Why Privacy Matters, For Everyone: Chose Privacy Week 2019

Choose Privacy Week was initiated by the American Library Association to draw attention to the importance of privacy, and what people can do about it. It is a great opportunity to learn about the important role librarians play in achieving this.

This year’s theme of Choose Privacy Week is “Inclusive Privacy: Closing the Gap”, and raises awareness of the privacy inequities imposed on vulnerable and historically underrepresented groups. It highlights how libraries can close the privacy gap for those who need it most.

Why Privacy Matters

Privacy is of course a right. As set out in Article 12 of the Universal Declaration of Human Rights, people should be able to live free of arbitrary interventions in their private life.

There is a good reason for this. The possibility to have a private life is central to much of what makes us human. In particular, it gives us the freedom to think, speak and access information freely.

IFLA’s submission to the UN Special Rapporteur on Privacy stresses this point, underlining that without privacy, there can be a powerful chilling effect on creativity and innovation.

Privacy has traditionally been seen as a means of protecting the individual against efforts by states to import control. However, increasingly, it is privacy in the face of companies that is coming to the fore.

Data collection has never been easier, and the companies whose services we use are increasingly able to draw conclusions about us on the basis of what they see. Indeed, many of these conclusions may reveal traits and preferences of which we are not necessarily conscious ourselves.

Clearly advertising has done this for years, but the possibility to do so in such a targeted, individual manner is new.

If this was only about advertising, it would not necessarily be so important, although clearly still has a certain ‘creepiness’ factor. However, more is at stake. It can also shape the content we see on line – which stories, posts or search-results are promoted.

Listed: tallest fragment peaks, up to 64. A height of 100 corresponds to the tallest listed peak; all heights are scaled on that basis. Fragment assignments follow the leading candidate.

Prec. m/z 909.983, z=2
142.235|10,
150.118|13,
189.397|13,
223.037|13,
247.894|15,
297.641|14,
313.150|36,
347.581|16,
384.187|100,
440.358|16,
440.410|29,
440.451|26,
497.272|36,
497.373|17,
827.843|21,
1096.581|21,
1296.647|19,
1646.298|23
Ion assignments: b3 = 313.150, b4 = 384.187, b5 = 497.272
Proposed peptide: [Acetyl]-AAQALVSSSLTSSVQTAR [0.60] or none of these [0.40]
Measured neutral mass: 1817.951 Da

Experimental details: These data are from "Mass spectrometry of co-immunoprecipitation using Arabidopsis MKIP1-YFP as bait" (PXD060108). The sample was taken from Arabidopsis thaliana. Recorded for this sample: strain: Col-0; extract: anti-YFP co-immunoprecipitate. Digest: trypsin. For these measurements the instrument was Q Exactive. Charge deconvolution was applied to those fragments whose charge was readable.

Ironically, perhaps, the effort to personalise services comes at the cost of individuality and privacy, as a coded version of your personality is constructed, held on a server somewhere, and then used.

This is not just an issue on social media, but also in the research space. With efforts to move from institutional to personal log-ins to academic articles, the possibility for publishers and platforms to monitor use, and make their own efforts to tailor results and experience also arise.

This is a problem, because it means that we cannot assume that the person next to us is seeing the same thing as we would. Moreover, given that the algorithmic version of your personality can only work on the basis of past data, it does not allow for you to change in the future, potentially locking you into a particular set of preferences and interests.

 

Privacy Can’t Be A Luxury

Yet privacy – and the need for privacy – may not be equally distributed or equally shared.

A first challenge is for people who belong to a vulnerable or marginalised group. In many cases, they may feel the need to hide what it is that makes them unique, given political, cultural or social pressures in the society around them.

The internet has been a major source of support for many in this position, given the possibility to connect to those in a similar situation elsewhere, without having to use what may be a hostile public space.

To have these characteristics and interest coded and used to shape advertising and online experience (and potentially even inform governments) takes these gains away.

There may also be challenges for people on lower incomes, who may, for example, be more reliant on smart phones to access the internet (which pose a number of privacy concerns).